Notes From Gattaca


[Aside] I rewatched Gattaca last night and wanted to post a few notes:

  • according to society, identity is less bound by personality, etc., than by one's genetic profile and the probabilities contained therein, which are established by a blood test at birth
  • the knowable body: Jude Law's character prepares the data samples that allow Ethan Hawke's character to assume the "Jerome Morrow" identity — urine, blood, hair samples, fingernail clippings, skin cells — while Hawke must scrub himself to the point where his own body literally disappears and he becomes a "de-gene-erate"
  • quote: "And that's the way it was. Each day I would dispose of as much loose skin, fingernails and hair as possible to limit how much of my 'in-valid' self I would leave in the valid world."
  • I missed this the first time around, but the title Gattaca is actually composed of letters that form a nucleotide chain: Guanine-Adenine-Thymine-Thymine-Adenine-Cytosine-Adenine

    (I came up with that one myself, but then found that it and other pieces of Gattaca trivia could be found at IMDB.)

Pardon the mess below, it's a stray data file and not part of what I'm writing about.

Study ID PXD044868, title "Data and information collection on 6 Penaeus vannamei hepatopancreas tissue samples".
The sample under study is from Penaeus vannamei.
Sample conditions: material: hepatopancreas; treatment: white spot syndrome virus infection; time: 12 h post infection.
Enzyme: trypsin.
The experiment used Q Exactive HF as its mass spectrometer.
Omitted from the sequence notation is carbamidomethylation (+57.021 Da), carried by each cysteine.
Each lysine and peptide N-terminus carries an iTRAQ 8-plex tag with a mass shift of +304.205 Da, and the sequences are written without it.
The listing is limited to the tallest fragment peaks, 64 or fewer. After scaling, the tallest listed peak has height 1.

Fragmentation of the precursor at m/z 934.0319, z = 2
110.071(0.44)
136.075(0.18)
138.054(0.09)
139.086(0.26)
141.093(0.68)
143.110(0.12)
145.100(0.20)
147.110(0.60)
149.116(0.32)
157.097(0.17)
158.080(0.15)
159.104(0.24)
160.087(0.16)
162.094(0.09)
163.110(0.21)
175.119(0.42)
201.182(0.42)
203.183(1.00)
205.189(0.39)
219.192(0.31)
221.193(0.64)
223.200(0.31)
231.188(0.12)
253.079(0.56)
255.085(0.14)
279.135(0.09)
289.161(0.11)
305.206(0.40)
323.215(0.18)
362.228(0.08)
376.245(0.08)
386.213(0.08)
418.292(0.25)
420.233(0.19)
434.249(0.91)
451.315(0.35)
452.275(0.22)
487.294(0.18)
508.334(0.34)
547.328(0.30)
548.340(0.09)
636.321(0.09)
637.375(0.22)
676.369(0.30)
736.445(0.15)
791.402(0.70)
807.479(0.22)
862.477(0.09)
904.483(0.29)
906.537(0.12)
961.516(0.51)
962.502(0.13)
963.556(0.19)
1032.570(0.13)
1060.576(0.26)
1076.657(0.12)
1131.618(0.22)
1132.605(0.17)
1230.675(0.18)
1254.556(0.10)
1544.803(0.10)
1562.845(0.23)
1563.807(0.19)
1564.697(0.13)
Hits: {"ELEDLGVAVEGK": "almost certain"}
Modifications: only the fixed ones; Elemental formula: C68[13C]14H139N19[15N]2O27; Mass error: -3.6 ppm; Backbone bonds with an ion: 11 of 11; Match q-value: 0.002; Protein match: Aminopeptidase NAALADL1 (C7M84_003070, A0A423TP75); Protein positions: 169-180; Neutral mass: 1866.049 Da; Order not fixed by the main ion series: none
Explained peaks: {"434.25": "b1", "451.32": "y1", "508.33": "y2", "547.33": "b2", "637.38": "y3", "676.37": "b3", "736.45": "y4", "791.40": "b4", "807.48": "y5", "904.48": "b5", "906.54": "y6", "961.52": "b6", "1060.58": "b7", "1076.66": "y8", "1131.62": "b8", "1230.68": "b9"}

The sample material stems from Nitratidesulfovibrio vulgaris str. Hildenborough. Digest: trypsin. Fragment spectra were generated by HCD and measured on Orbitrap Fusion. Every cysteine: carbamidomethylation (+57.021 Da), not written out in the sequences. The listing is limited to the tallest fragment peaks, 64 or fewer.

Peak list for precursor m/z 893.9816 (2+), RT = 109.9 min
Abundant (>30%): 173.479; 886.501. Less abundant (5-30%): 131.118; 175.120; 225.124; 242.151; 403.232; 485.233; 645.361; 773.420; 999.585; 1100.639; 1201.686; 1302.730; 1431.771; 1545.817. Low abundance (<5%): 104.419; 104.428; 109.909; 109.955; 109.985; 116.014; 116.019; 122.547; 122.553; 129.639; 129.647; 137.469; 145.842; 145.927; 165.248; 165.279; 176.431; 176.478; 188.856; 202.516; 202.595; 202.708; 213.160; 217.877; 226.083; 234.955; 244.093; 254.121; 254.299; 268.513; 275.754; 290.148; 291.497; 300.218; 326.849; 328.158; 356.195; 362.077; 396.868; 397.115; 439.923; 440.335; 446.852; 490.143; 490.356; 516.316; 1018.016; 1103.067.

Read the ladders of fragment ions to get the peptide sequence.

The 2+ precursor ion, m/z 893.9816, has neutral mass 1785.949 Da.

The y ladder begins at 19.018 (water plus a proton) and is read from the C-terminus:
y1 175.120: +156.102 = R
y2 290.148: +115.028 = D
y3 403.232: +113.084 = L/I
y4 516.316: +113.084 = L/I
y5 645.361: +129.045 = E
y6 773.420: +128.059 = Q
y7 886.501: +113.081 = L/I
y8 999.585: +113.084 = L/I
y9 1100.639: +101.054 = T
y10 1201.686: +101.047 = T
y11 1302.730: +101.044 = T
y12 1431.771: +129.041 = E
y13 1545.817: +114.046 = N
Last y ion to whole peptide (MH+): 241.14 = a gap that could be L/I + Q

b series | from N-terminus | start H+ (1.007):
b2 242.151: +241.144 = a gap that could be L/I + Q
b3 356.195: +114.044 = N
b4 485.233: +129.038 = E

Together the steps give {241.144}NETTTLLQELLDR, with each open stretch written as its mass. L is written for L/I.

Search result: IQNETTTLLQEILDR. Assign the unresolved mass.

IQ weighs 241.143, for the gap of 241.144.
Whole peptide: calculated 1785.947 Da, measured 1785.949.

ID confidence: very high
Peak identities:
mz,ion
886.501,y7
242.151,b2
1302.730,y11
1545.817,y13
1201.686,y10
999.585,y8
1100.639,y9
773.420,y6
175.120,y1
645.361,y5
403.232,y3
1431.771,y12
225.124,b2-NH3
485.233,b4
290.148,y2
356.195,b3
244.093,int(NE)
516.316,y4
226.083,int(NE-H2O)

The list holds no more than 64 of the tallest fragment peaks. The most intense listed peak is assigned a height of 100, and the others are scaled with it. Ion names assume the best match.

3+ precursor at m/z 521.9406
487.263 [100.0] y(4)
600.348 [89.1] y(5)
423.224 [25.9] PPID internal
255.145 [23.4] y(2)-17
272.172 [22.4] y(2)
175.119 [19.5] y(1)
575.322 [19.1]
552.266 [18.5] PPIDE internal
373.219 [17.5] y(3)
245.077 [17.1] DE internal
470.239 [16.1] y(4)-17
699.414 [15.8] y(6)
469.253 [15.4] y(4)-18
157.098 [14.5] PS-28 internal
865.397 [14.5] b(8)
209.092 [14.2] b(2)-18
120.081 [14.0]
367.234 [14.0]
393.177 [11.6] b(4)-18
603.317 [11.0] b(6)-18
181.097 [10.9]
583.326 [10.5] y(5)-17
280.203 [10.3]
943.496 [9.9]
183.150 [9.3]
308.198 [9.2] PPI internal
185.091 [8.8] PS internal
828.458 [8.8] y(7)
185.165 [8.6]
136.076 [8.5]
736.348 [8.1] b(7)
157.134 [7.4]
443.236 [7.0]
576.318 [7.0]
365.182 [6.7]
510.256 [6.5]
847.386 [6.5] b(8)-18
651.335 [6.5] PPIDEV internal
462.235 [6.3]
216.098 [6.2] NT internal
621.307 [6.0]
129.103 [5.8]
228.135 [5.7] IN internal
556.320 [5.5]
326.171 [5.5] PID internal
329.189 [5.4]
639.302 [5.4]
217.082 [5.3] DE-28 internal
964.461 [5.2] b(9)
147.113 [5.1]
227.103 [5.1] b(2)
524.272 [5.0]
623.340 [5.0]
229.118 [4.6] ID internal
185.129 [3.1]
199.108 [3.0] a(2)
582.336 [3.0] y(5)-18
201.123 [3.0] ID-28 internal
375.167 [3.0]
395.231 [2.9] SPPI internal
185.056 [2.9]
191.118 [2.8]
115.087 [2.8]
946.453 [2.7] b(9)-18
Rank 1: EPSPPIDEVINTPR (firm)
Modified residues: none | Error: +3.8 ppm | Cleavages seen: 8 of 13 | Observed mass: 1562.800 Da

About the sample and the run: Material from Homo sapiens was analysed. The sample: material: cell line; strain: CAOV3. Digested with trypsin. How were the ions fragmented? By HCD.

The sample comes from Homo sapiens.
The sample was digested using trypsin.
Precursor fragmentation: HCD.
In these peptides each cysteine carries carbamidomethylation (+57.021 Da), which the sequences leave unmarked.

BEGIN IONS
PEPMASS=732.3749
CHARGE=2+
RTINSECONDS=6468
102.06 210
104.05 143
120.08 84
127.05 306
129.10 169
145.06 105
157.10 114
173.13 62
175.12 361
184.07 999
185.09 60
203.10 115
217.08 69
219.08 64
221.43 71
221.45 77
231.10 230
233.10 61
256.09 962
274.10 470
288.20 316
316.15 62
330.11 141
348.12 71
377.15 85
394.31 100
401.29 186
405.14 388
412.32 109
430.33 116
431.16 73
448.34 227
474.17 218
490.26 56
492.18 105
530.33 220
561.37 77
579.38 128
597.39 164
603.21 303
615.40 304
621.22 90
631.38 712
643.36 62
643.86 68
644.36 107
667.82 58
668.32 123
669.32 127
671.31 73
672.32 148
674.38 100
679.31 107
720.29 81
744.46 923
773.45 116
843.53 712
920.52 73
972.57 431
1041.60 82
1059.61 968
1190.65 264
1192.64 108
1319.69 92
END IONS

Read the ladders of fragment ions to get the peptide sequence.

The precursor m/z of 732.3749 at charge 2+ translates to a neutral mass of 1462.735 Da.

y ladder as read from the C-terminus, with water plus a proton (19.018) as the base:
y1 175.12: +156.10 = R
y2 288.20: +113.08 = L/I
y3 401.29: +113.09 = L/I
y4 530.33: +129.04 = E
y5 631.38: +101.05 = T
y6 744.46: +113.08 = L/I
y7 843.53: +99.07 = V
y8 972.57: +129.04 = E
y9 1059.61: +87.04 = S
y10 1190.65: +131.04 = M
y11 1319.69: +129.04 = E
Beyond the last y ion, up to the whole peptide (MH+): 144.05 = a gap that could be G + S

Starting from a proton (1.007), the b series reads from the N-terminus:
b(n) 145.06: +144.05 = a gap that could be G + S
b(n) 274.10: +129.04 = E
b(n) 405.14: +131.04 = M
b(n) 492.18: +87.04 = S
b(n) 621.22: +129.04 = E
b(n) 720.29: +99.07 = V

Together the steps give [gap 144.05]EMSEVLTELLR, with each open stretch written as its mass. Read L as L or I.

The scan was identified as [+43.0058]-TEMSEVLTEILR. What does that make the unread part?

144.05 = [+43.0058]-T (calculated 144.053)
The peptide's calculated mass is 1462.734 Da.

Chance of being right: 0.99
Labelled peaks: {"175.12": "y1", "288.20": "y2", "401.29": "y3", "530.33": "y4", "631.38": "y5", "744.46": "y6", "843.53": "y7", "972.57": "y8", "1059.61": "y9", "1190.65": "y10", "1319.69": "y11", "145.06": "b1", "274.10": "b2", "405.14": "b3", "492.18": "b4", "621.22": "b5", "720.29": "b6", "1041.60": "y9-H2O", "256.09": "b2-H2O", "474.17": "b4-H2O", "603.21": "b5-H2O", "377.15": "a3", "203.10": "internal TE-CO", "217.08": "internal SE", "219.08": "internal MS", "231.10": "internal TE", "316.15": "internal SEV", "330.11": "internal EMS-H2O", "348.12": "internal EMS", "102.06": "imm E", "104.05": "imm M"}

Courtesy of National Museum of American History

  • while late-19thC/early-20thC art such as Charlie Chaplin's Modern Times or the Animal Locomotion photography studies by Eadweard Muybridge (see "Lawn tennis" above) visions the human body and its cyborgian interaction with machines as strictly biomechanical, Gattaca — and pop culture forms such as sports videogames — vision the body in terms of code/information, a shift examined by Bruce Grenville's exhibition of cyborg culture, The Uncanny
  • resample:

    The reality of the cyborg body in the popular imagination is that it emerges during the post-industrial shift from a metallurgic society to a semiurgic society. In other words, the cyborg lives in a society of information, of pattern, of code. Thus, the "machine" half of the cyborg is also likely to be one of code: recombinant DNA sequences, organic chemistry chains, electrical positives and negatives, digital zeroes and ones, disciplinary technologies, and collective consciousness will all be leveraged in the realization of a cyborg body. This is not to suggest that the metallurgic will cease to be part of such a body, but rather that it will assume a subservient or relegated role.

  • the movie was written and directed by Andrew Niccol, who also wrote The Truman Show.
  • unlike The Truman Show, which was entirely about the theme of surveillance, I cannot recall one instance of a surveillance camera in Gattaca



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